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Designing Portfolios

Portfolio definition for assessment a limited collection of a students work


Purpose: - Present the students best work, Demonstrate educational growth

Growth Portfolios
Examples:
Monitoring progress of individual students early drafts, records of ideas, final
product
Daily instruction recently completed work
Organization and contents
Initial planning purpose serve as a tool to monitor learning
Designing principles :
1. Clarity of learning targets
2. Understanding of learning progress theory
3. Collaborate if several teachers are committed to growth portfolios.
4. Rubrics define criteria, maintain consistency
What to put in the portfolio and the frequency of sample depends on learning
target.
E.g.:
Learning target choose to read a variety of materials.
Sample logs of books and articles read during a two week period
Frequency : two or three times a year.
Growth portfolios work best portfolio is center of instruction.
Characteristics of work included:
1. Authentic allow student to engage in thinking and abilities.
2. Record conceptual development students own understandings, explanations
and conceptual frameworks.
3. Engage in reflective activity use portfolio content as basis for discussions with
teacher.

Best Works Portfolios


Organized around learning targets
May contain examples of
investigations, curriculum concepts,
writing about the subjects.
Students prepare entries throughout
the year.
No time schedule portfolio due
date.
Teacher explain and suggest what to
include.
Effective portfolios emphasise:
same
standards
As in daily
curriculum
instruction
goals
learning
targets
evaluation
criteria
Organising portfolio:
1. Name
2. Date of entry
3. Title / description
4. Why entry is important
Too many entries:
1. Difficult to understand for
teacher
2. Confusing for students
3. Difficult and time-consuming for
evaluation.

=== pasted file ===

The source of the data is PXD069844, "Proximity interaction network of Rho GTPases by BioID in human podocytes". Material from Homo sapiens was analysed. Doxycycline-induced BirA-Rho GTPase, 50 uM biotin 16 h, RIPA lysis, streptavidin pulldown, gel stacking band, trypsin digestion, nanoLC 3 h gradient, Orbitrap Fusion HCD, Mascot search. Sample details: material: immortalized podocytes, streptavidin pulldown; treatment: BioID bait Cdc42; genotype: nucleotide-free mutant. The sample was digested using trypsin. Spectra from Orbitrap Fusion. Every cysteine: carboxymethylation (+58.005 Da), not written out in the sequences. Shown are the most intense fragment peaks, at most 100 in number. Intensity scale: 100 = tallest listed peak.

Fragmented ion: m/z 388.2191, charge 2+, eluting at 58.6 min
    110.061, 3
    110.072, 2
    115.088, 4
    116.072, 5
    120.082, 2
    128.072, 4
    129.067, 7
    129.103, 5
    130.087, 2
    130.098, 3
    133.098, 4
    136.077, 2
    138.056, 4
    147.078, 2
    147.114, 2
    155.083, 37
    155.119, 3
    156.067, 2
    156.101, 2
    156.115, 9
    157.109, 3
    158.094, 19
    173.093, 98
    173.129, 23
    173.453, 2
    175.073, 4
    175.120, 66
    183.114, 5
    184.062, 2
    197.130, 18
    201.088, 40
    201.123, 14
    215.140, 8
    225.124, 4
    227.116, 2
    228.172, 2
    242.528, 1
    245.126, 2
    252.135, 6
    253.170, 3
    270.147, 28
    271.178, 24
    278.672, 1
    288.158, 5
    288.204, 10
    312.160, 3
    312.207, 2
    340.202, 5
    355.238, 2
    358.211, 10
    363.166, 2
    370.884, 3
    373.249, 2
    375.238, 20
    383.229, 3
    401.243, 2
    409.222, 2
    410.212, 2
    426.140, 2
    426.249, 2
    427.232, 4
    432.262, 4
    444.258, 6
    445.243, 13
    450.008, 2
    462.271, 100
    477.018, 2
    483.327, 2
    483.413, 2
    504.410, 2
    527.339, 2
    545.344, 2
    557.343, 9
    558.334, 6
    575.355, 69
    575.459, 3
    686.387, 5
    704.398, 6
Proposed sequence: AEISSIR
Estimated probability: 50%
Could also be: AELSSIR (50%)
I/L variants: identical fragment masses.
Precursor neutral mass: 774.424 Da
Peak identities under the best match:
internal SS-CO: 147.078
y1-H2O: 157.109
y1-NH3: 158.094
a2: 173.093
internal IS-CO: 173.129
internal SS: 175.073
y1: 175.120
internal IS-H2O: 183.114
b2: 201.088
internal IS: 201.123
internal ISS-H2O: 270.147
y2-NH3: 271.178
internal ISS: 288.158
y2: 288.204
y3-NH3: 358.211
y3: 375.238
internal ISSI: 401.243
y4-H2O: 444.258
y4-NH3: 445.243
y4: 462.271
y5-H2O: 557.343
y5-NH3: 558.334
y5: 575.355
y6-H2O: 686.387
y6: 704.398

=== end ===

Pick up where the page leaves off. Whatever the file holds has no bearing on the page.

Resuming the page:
Size of the portfolio
Validity and reliability how many
entries and varieties needed to
ensure representative sample of
students best work?
Is there consistency in scoring short
and long portfolios?
Reference: Brookhart & Nitko (2011)

Self-reflection in portfolios:
Enhance student learning
Substantive requires students to reason with subject
matter.
Develops metacognitive skills.
Qs to prompt self-reflection:
1. Process went through?
2. Points raised, responses, agreements &
disagreements.
3. Distinctness of most effective work from others
4. Relation to previous learning
5. Strengths and instances of unease.
Self reflection
No definite recommendations on use of self-reflection
as formal assessment of whether students actually do
the activities.
Maybe handled as informal formative evaluation.
6 steps to crafting a portfolio system:
No single set of guidelines as portfolios are used for a
wide range of formative and summative purposes.
General six steps:
Identify:
1. Purpose and focus
2. General achievement dimensions to be
assessed.
3. Appropriate organization
4. Portfolios use in practice fit into class routine?
5. Evaluation of portfolio entries
6. Evaluation of rubrics.
Electronic portfolios:
A digital portfolio
Can be in a local computer, CD, website etc.
Software student can add electronic documents,
images
Much wider range of samples possible
Digital format does not guarantee target achievement
Assessment quality principles apply.